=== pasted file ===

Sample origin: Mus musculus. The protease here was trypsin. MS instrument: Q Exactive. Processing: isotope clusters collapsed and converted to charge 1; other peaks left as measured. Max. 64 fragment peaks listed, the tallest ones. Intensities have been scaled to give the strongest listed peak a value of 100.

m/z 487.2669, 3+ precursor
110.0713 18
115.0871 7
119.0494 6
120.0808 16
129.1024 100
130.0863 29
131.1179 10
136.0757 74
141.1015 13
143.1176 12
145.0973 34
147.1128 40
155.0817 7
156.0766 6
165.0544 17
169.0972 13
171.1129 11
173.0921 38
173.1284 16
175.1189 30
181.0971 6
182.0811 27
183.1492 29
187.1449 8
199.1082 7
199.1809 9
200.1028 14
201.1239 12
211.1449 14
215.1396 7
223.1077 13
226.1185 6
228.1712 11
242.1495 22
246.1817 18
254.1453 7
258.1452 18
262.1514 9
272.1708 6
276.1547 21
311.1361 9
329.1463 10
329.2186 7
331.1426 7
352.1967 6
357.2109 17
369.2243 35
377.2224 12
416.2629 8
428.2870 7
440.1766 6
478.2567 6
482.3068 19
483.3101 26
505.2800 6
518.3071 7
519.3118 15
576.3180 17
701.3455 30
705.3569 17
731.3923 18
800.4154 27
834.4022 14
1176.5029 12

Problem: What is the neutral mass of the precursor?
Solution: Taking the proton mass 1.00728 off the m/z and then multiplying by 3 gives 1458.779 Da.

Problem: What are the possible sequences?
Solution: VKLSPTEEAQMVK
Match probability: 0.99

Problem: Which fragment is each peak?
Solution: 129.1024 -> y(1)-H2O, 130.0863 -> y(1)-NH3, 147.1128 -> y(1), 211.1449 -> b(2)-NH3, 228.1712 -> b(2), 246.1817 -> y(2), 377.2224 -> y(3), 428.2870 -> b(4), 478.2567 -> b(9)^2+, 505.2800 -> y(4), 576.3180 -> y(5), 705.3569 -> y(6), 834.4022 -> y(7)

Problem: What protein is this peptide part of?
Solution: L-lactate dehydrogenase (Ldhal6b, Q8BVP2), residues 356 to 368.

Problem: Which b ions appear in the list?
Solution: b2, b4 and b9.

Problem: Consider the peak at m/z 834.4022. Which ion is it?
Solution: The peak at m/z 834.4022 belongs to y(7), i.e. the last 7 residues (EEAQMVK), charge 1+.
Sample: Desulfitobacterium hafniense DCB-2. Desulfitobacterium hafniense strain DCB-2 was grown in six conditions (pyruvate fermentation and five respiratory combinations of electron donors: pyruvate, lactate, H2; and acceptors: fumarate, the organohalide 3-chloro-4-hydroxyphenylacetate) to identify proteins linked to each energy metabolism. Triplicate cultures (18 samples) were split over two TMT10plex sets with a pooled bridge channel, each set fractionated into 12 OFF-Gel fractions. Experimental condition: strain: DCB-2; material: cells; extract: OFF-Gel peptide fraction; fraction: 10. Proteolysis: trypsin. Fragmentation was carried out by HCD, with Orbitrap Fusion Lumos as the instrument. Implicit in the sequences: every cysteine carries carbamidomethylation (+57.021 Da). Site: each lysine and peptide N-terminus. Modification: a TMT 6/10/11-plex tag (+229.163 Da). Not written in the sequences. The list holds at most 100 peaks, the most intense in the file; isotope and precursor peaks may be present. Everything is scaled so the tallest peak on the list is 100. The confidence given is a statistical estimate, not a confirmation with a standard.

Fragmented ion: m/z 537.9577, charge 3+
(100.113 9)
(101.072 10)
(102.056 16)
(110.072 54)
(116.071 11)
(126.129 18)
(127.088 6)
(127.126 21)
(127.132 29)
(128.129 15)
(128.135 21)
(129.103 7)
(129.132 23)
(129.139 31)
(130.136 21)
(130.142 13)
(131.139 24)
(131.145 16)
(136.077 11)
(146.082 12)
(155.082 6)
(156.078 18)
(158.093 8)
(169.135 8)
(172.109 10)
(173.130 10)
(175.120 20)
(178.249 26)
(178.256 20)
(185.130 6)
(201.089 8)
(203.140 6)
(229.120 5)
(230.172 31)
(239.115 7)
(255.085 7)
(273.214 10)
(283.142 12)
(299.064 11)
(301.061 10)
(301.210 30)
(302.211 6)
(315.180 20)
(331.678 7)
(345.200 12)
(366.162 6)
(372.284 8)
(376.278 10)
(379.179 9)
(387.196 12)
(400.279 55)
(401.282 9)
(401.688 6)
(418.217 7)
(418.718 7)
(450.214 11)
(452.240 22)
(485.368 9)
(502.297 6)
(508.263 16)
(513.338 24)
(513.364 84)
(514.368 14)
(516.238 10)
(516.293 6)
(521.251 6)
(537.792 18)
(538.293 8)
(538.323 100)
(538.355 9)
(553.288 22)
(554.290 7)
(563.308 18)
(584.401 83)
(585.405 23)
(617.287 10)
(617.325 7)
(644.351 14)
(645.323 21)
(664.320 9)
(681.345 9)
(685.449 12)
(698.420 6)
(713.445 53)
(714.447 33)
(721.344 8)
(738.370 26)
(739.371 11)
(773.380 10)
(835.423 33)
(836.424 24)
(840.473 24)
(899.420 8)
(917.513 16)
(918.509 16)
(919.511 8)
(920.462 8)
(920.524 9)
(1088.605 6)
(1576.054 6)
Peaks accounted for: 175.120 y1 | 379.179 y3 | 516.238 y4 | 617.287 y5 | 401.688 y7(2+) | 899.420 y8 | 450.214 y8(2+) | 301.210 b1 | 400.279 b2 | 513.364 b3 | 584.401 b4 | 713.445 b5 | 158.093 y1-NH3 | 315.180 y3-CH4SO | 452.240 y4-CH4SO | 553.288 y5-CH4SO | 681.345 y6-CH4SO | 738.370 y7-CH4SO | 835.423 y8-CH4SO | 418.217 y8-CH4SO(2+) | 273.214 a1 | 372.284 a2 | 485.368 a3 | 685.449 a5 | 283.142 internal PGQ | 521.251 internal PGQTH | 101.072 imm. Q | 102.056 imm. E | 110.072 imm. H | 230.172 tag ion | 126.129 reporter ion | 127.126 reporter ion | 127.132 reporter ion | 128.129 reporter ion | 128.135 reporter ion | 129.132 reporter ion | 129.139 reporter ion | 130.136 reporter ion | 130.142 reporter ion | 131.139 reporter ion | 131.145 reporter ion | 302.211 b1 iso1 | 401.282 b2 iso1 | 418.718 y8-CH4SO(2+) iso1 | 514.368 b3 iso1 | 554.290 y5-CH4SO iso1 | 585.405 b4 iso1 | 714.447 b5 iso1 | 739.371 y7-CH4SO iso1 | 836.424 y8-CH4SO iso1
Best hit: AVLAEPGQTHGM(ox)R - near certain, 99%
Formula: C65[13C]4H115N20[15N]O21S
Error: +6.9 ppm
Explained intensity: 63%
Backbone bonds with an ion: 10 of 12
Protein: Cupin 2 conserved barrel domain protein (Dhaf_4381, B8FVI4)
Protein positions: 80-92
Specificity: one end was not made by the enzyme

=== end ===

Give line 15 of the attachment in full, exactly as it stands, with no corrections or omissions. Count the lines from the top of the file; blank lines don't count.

155.0817 7